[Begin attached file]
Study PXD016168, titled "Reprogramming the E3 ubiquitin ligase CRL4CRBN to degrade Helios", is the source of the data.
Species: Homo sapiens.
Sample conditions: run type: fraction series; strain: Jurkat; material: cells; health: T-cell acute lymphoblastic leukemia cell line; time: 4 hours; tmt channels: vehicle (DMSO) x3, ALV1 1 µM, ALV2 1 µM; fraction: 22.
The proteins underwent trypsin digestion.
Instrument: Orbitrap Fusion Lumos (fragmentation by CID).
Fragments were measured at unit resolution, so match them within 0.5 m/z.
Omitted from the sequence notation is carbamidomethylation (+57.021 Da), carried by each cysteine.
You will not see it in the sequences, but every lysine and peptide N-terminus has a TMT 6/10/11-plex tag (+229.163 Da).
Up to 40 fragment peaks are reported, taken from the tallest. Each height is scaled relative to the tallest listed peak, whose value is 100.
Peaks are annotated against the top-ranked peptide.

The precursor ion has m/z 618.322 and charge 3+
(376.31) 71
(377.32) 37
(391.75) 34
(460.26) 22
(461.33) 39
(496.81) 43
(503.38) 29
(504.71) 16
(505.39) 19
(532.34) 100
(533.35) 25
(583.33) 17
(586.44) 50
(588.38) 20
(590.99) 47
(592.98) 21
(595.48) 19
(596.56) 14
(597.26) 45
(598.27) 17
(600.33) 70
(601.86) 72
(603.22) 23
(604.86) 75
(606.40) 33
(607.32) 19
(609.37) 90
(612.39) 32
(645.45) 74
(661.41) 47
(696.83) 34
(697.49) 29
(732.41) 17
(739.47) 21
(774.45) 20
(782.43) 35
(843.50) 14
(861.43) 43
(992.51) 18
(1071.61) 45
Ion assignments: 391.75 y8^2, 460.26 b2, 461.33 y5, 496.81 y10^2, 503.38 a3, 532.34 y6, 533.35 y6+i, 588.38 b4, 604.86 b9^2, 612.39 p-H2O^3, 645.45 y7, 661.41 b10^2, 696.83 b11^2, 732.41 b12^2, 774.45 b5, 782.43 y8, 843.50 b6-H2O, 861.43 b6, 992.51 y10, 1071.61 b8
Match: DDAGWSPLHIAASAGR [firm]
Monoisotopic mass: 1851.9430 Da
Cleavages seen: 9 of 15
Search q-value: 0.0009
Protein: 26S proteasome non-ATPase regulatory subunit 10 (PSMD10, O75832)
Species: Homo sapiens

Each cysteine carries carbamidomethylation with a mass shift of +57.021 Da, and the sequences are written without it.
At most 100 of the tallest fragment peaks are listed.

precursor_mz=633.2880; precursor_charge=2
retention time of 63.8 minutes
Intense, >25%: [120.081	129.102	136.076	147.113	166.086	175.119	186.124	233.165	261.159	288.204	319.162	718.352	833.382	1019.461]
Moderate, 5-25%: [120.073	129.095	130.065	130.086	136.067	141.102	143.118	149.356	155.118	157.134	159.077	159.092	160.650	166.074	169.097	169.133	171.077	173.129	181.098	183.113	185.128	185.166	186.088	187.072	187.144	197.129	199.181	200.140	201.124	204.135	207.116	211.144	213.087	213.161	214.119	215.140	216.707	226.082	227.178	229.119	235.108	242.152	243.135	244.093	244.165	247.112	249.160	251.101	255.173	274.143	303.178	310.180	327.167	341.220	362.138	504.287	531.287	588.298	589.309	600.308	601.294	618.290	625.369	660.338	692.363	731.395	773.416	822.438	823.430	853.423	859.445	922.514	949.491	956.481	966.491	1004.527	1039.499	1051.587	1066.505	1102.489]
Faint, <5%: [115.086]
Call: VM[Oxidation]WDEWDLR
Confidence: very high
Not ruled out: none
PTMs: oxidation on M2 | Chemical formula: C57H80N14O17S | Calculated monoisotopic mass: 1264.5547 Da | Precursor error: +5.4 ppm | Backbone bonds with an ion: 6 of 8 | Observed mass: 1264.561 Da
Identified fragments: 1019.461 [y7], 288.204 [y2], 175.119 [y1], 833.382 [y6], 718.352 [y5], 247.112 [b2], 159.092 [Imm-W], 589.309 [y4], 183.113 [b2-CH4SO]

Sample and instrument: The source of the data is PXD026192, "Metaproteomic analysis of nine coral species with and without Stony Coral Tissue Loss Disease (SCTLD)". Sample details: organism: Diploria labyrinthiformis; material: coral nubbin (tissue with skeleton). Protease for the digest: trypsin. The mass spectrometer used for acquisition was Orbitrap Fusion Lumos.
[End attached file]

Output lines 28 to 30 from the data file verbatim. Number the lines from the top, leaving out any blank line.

(595.48) 19
(596.56) 14
(597.26) 45